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Temperature Effects and Genotype-by-Environment Interactions in Hybrids: Haldane's Rule in Flour Beetles
Michael J. Wade, Norman A. Johnson and Yukihiko Toquenaga
Vol. 53, No. 3 (Jun., 1999), pp. 855-865
Published by: Society for the Study of Evolution
Stable URL: http://www.jstor.org/stable/2640725
Page Count: 11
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When males of the flour beetle, Tribolium castaneum, are crossed to females of its close relative T. freemani, the sex ratio of the hybrids is female biased, owing in part to hybrid male mortality. Morphological abnormalities are also frequent in the surviving hybrid males, but not in the hybrid females. The finding that the heterogametic sex (male) is more adversely affected in interspecific crosses than the homogametic sex is consistent with Haldane's rule, which predicts that hybrid dysfunction should emerge as an indirect byproduct of divergent adaptation to differing environments. If so, environmental effects and genotype-by-environment interactions (GEI) should characterize the expression of Haldane's rule and interspecific hybrid traits in general. We used two wild-collected populations of T. castaneum (from Infantes, Spain, and Madagascar) to investigate the effects of environmental variation on the expression of Haldane's rule. Males from each population were mated to several T. freemani females and the half-sibling hybrid progenies were reared across a series of temperature regimes. For both populations, we found that hybrids raised at higher temperatures exhibited a more extreme expression of Haldane's rule: The hybrid sex ratios were more biased toward females and hybrid males had a much higher incidence of morphological abnormalities. The average response to temperature, the norm of reaction for Haldane's rule, varied between the two populations, and we found considerable and significant GEI for both hybrid traits within both populations. The evolutionary implications of these findings are discussed in the context of speciation arising as an indirect effect of local adaptation.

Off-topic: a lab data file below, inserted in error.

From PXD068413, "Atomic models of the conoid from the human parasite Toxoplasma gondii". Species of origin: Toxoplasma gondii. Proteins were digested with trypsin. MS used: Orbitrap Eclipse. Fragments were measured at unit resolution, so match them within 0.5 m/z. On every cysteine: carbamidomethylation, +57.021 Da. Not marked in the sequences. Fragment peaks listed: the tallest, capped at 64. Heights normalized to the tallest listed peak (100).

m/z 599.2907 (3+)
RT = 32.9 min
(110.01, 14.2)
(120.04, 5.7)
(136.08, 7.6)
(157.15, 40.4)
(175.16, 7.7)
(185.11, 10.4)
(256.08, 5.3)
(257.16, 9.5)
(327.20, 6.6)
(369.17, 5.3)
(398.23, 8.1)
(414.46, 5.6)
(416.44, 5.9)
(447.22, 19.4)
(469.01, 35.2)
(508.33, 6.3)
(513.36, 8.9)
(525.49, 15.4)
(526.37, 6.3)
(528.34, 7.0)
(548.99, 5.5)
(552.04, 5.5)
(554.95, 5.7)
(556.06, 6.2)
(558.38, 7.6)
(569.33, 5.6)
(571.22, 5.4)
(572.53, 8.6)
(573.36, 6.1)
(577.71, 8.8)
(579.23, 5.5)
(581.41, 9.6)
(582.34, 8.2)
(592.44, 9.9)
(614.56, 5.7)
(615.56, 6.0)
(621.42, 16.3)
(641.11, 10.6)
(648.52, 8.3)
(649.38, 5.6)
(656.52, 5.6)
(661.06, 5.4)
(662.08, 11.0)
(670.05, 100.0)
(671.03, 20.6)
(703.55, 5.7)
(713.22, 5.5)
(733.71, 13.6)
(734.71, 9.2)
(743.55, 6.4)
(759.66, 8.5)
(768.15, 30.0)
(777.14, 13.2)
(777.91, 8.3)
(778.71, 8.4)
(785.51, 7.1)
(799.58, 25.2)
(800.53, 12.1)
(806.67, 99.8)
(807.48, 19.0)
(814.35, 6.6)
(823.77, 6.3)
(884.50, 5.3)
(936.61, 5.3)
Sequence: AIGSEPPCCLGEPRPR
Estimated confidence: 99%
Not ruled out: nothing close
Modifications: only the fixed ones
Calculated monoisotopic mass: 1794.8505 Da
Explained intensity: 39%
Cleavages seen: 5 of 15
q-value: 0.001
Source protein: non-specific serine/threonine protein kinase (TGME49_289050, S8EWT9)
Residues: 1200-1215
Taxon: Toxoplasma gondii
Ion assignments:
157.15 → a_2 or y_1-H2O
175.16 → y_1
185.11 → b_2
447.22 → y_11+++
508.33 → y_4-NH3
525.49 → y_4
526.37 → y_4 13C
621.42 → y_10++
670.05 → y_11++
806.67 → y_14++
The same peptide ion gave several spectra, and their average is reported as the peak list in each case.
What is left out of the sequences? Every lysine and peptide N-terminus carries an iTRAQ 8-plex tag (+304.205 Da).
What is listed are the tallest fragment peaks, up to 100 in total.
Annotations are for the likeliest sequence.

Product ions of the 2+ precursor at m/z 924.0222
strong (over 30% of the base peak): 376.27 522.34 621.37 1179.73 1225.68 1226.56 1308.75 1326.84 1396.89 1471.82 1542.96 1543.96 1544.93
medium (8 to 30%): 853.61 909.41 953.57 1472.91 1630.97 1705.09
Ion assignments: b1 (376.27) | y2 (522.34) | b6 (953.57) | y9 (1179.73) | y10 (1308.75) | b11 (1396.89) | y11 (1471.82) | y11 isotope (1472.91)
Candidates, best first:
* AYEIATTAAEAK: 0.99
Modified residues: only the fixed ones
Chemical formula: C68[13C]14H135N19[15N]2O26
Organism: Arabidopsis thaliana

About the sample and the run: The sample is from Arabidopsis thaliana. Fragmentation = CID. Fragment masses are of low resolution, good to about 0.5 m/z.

Evolution © 1999 Society for the Study of Evolution